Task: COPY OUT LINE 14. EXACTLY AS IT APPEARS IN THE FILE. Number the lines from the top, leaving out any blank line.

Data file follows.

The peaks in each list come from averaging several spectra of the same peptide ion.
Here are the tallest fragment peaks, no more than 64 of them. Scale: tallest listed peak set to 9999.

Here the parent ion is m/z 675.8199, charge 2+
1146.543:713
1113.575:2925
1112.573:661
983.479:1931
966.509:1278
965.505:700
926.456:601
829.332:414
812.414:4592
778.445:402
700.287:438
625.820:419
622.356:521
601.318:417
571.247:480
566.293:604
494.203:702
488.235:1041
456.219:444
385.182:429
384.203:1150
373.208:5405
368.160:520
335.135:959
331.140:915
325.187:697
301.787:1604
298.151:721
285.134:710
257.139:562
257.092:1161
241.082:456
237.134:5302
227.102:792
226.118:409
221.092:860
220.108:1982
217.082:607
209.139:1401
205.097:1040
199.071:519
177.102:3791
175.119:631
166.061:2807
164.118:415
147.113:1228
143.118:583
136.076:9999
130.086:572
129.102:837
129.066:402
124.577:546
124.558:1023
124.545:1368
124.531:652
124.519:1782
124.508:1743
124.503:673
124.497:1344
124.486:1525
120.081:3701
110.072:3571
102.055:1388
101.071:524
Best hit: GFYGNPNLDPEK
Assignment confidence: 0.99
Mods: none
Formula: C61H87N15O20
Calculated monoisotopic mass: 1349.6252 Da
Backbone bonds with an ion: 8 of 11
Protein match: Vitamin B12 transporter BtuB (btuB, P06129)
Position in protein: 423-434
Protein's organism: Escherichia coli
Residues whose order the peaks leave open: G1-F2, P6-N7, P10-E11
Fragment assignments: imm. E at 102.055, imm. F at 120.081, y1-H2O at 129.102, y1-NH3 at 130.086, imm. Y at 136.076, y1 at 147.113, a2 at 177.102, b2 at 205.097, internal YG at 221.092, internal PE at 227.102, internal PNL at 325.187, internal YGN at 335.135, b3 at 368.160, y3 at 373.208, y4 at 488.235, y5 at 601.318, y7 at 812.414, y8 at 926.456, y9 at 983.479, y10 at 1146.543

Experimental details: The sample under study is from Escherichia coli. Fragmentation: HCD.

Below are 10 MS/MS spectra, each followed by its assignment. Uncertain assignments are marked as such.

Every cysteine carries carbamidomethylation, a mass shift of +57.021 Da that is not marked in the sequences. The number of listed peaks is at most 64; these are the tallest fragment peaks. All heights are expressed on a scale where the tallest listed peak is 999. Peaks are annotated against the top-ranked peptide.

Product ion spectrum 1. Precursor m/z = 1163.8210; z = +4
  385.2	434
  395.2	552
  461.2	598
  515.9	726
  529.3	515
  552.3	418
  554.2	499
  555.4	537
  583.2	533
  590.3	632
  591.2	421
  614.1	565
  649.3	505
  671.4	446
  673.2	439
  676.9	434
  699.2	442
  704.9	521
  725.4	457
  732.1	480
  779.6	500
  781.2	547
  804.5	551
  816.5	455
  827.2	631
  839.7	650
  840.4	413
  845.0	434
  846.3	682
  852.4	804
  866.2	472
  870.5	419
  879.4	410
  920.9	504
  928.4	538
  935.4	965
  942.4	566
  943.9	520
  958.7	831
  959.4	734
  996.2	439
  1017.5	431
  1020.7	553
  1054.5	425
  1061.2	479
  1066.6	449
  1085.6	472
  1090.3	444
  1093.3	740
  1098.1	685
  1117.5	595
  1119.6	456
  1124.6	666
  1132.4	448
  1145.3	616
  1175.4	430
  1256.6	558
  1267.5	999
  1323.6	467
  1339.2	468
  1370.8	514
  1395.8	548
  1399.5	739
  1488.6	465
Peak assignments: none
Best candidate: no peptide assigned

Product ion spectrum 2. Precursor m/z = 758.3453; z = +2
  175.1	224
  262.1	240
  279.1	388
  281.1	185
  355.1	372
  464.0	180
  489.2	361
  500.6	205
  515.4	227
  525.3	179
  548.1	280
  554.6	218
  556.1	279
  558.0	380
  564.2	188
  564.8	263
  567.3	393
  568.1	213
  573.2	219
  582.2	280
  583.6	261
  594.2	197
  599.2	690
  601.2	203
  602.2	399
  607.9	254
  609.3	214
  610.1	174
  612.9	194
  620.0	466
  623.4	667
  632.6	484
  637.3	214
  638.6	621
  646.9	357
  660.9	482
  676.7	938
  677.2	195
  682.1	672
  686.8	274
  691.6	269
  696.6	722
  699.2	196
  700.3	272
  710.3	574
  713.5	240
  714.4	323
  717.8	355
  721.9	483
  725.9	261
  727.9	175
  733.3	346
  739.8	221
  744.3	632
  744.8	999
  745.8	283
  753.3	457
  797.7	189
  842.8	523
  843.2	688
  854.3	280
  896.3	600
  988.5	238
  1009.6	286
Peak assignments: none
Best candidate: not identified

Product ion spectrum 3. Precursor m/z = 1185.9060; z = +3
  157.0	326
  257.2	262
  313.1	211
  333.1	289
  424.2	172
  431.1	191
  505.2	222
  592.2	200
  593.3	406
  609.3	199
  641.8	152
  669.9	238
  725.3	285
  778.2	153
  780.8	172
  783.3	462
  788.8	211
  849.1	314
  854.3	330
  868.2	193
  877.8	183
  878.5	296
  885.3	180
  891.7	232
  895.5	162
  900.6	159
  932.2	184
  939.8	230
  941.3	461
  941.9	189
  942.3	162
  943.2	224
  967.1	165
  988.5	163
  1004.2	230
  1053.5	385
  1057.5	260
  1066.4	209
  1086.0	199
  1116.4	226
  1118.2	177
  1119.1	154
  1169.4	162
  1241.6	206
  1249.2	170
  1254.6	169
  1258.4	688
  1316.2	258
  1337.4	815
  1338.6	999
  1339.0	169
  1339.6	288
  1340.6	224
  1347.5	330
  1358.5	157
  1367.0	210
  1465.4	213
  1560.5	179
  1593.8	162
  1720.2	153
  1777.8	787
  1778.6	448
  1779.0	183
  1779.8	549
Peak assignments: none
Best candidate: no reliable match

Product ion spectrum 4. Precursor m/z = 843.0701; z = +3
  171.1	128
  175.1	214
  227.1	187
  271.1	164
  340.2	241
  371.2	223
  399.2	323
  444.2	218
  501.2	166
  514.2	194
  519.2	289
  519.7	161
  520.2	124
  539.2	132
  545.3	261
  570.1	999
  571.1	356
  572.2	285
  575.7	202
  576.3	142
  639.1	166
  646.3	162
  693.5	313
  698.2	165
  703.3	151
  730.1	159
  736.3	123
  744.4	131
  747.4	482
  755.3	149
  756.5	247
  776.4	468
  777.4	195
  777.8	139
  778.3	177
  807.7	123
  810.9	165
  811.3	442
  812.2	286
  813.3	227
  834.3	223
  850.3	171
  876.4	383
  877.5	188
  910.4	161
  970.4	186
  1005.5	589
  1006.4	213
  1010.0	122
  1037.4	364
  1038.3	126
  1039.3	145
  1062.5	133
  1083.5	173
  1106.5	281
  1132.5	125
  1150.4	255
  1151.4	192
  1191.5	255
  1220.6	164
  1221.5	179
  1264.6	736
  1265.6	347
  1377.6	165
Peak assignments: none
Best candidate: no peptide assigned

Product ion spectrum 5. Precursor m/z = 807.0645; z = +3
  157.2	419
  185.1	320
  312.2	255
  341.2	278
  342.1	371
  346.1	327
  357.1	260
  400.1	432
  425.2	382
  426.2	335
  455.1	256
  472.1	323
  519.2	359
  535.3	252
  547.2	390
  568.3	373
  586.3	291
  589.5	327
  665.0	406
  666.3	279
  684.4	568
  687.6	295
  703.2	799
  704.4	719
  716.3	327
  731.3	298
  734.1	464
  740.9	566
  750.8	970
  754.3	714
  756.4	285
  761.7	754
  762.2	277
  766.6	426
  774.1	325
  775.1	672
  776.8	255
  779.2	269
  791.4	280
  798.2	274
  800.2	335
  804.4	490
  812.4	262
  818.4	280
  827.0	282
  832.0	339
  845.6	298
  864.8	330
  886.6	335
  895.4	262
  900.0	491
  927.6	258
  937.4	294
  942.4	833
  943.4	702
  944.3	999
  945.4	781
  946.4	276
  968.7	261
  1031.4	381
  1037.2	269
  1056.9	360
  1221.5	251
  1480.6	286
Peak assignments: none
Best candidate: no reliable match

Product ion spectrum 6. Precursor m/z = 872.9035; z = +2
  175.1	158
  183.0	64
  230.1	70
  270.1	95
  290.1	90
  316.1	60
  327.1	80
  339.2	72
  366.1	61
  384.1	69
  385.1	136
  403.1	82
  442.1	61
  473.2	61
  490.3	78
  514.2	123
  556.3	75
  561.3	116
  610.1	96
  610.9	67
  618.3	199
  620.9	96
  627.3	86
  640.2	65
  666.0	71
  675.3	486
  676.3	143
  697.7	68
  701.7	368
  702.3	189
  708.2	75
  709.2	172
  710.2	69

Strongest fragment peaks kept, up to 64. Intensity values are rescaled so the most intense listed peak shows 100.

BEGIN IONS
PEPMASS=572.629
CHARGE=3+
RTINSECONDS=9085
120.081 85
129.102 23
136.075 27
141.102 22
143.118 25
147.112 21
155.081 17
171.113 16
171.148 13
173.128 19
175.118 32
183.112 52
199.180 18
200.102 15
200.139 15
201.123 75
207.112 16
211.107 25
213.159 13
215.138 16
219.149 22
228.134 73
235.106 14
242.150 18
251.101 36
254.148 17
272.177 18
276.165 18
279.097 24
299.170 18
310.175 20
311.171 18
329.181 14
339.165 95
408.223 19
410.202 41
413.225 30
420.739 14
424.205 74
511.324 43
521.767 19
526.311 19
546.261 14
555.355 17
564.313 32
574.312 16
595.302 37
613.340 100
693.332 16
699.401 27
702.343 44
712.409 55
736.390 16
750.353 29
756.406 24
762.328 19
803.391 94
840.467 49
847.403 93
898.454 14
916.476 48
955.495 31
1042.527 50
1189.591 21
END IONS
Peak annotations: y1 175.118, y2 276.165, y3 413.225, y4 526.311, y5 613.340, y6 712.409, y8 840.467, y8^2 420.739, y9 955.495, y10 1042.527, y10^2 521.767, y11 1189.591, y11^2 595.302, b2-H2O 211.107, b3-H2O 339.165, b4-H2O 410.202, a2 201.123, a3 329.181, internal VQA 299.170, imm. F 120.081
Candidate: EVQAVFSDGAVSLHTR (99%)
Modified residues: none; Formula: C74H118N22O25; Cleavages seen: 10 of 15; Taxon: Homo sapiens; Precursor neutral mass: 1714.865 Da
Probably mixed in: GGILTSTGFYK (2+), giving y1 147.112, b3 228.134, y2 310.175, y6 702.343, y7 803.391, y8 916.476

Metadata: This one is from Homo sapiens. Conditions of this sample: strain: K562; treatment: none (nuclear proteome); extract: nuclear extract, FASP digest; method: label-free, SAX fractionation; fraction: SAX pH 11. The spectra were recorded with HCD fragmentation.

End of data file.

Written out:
700.287:438